Additionally, prior to equipment certification, the authorities require avionics manufacturers to perform a system safety assessment process that includes analyzing what might happen due to data corruption of any sort – malicious or not. The manufacturer must then develop mechanisms or mitigations within the equipment to protect against providing misleading information.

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For example, the capability to upload flight plans through common mechanisms, such as ACARS, has been in existence for a long time. Very straight-forward and effective techniques for mitigating data corruption that might occur with equipment that supports flight plan upload capability also have been in existence for a long time. One such mitigation is requiring pilots to review the flight plan and accept it before it becomes the basis for active navigation. While it is conceivable that a pilot could accept a flight plan with an erroneous waypoint position, there are additional mitigating factors that a pilot can use to determine whether the uploaded flight plan is really going to navigate along the intended route like the active flight plan page, which displays desired track and distance for each leg, moving maps that display the active flight plan, and comparison of both of these against published charts. These are the same mechanisms pilots use to ensure that the flight plan adjustments they make manually as requested by ATC are properly entered.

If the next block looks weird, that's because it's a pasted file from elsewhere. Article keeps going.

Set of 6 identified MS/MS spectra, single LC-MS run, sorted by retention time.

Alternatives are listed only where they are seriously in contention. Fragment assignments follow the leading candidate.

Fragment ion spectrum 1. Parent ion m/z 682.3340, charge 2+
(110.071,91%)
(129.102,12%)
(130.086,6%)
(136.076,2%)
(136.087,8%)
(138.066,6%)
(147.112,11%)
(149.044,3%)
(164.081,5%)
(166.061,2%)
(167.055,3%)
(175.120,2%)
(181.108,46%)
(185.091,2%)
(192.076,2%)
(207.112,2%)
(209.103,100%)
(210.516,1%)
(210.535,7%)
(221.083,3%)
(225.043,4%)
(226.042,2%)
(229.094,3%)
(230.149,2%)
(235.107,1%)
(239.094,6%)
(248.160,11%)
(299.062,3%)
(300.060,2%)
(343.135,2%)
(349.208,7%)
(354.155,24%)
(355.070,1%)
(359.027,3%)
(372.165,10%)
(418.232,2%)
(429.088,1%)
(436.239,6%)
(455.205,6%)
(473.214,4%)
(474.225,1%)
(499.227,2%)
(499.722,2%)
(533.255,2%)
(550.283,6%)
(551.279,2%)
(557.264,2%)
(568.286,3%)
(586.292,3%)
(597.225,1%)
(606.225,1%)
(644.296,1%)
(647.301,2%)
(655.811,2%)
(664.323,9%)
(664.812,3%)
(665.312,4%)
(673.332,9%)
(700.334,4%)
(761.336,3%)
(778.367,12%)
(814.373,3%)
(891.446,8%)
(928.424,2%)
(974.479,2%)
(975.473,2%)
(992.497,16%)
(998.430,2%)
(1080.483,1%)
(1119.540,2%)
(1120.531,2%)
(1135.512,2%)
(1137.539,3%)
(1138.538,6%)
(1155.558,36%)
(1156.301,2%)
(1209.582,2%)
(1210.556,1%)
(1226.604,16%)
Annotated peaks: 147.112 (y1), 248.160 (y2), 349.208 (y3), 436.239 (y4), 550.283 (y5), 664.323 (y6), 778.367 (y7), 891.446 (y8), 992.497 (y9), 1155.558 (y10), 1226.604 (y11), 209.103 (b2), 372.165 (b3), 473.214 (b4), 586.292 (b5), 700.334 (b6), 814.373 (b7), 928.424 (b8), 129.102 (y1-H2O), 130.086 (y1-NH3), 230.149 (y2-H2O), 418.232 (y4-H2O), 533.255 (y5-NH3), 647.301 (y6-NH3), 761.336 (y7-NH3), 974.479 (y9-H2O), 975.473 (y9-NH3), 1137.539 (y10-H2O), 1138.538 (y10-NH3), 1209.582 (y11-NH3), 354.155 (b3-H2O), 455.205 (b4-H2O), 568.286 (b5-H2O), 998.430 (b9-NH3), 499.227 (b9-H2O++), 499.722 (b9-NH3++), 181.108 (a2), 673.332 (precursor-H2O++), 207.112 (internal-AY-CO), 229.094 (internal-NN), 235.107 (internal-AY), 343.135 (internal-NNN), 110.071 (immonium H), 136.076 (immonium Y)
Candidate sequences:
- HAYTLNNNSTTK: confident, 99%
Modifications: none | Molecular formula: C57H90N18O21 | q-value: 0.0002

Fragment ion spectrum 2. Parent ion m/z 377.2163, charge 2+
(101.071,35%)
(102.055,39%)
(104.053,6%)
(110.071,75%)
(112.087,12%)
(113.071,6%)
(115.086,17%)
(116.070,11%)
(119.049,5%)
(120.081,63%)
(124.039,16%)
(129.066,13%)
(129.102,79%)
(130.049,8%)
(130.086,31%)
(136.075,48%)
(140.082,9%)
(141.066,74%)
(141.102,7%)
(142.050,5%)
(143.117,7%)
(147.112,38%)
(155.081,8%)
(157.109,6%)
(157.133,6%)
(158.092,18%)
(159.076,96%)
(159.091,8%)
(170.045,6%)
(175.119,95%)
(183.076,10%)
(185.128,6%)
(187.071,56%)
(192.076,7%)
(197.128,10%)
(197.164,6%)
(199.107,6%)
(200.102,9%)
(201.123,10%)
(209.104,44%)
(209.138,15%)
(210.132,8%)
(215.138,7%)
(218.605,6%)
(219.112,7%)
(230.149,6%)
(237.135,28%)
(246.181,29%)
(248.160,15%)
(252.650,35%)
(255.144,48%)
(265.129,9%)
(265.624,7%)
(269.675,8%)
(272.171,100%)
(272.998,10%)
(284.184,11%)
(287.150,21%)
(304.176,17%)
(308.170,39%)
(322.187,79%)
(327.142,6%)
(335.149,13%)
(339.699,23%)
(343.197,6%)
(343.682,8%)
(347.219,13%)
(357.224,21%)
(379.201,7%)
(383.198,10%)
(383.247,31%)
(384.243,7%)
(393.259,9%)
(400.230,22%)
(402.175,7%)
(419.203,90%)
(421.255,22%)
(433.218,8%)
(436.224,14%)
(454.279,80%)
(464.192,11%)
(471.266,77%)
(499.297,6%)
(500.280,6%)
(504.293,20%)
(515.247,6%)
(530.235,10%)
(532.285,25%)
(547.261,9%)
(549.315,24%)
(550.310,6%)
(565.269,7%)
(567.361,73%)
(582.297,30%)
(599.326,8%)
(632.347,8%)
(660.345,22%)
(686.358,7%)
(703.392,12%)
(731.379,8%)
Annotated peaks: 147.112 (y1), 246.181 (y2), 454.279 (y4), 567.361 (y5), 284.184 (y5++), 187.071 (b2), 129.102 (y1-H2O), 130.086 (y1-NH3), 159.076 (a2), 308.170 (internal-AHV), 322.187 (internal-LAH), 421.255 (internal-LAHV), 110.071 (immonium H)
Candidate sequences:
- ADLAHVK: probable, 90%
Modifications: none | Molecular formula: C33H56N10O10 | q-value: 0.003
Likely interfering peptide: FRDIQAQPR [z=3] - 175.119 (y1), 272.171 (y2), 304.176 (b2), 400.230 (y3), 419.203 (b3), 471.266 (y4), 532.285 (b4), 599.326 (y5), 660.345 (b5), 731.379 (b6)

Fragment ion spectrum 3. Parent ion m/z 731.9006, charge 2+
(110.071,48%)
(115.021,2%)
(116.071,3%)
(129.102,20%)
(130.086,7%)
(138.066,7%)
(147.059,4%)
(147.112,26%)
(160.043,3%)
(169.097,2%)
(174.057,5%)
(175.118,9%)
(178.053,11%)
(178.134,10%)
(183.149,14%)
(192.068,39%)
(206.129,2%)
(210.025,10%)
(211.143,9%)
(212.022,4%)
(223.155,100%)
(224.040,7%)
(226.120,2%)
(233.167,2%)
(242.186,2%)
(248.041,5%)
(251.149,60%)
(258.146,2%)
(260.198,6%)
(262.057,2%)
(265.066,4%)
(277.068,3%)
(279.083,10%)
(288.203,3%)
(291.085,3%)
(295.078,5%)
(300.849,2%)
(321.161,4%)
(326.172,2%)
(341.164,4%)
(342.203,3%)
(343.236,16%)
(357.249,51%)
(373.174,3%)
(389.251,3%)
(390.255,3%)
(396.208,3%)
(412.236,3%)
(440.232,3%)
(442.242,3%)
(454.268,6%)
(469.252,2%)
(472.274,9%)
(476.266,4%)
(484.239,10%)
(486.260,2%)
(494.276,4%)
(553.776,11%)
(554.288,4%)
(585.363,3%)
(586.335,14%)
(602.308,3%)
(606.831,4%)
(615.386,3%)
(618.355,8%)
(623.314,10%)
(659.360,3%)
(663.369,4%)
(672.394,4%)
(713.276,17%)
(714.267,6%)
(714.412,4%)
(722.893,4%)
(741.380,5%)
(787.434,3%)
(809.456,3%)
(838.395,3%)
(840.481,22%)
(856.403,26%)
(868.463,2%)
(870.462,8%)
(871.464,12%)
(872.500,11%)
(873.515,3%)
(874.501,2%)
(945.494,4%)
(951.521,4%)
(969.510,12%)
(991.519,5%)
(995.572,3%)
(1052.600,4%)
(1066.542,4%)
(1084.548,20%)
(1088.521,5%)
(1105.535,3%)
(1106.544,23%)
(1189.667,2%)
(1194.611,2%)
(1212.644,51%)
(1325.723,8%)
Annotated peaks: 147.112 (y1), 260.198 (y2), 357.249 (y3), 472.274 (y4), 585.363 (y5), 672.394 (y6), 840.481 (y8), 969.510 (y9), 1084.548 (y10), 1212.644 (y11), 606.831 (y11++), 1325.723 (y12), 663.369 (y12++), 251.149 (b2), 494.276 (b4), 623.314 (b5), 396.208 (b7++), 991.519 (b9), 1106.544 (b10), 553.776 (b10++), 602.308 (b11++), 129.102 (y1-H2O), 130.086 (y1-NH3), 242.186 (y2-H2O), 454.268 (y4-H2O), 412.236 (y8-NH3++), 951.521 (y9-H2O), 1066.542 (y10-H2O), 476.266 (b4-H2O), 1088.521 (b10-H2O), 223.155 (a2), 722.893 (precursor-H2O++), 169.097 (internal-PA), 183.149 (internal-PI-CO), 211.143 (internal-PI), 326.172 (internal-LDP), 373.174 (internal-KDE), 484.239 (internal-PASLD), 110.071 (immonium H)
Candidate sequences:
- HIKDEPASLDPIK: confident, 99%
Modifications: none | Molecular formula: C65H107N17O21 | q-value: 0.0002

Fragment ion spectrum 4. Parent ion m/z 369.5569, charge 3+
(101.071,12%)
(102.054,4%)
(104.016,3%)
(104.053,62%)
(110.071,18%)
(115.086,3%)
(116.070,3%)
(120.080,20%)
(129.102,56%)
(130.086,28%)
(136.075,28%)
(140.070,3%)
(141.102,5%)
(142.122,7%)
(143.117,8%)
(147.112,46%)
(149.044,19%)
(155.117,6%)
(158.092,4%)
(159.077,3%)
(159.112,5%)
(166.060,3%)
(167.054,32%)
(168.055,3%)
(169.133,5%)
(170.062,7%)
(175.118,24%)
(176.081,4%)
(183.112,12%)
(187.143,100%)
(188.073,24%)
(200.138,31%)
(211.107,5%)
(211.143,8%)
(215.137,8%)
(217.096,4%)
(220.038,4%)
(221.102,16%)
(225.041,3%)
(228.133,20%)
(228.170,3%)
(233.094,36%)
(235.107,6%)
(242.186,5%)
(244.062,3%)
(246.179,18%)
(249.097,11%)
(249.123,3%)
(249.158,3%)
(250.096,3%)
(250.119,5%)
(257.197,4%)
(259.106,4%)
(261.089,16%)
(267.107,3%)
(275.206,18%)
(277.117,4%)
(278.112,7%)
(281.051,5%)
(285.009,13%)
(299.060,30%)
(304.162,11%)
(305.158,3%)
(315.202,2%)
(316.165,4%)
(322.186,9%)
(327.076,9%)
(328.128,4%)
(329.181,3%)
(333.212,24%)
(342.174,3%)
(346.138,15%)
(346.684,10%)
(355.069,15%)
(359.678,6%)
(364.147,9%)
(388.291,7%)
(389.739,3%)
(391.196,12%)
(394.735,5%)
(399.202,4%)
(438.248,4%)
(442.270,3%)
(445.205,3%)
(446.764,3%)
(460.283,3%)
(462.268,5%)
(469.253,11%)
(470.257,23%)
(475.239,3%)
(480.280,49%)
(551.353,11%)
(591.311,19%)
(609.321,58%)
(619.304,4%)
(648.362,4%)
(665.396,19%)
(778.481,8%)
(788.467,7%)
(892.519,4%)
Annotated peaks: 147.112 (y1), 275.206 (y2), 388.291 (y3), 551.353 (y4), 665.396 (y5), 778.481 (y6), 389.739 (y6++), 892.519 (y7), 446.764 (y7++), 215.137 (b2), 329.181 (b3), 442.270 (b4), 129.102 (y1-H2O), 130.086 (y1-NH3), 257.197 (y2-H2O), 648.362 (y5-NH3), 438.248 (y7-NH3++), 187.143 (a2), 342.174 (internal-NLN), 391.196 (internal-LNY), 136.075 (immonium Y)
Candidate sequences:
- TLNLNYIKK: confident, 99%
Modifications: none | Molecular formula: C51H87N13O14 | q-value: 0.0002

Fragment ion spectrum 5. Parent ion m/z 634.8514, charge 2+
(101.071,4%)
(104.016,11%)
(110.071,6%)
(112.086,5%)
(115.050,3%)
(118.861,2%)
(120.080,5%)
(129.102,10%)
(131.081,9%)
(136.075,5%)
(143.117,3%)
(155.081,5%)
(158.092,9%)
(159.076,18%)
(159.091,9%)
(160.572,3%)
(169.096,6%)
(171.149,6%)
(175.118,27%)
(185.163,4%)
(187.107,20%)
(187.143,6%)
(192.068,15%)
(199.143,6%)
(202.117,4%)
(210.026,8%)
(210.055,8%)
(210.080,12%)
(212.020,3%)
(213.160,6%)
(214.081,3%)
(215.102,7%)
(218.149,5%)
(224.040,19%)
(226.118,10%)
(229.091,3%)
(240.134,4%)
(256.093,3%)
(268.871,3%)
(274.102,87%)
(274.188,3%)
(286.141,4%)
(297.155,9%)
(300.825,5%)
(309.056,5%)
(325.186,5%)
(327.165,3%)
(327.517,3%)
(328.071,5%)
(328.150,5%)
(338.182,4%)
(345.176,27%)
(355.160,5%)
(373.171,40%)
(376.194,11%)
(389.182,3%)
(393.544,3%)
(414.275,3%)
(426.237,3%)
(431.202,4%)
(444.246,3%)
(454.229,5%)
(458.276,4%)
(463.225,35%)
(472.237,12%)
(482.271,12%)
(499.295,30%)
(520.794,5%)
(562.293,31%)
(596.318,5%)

Further, the authorities require certified avionics manufacturers to analyze field reports for potential safety issues and provide information to our customers about issues that may lead to unsafe flight conditions as well as fielding necessary equipment updates. Every pilot should do their part and make sure their avionics are maintained and updated with required Service Bulletins.

Ultimately, the pilot is always in control and any misbehaving system can be turned off.

To be sure, no system is perfect. Garmin, as well as the rest of the avionics industry, is vigilant to these potential threats and is continually striving to ensure that system integrity is assured. Part of that vigilance includes ensuring the system architecture is robust against failures and resistant to attack. In this and many other ways, modern avionics are fundamentally different from off-the-shelf computers.

As a pilot or a passenger, you can rest assured that Garmin, and other avionics manufacturers, apply rigorous processes to ensure threat sources are adequately mitigated so that you can trust both the safety and the security of the information the avionics provide.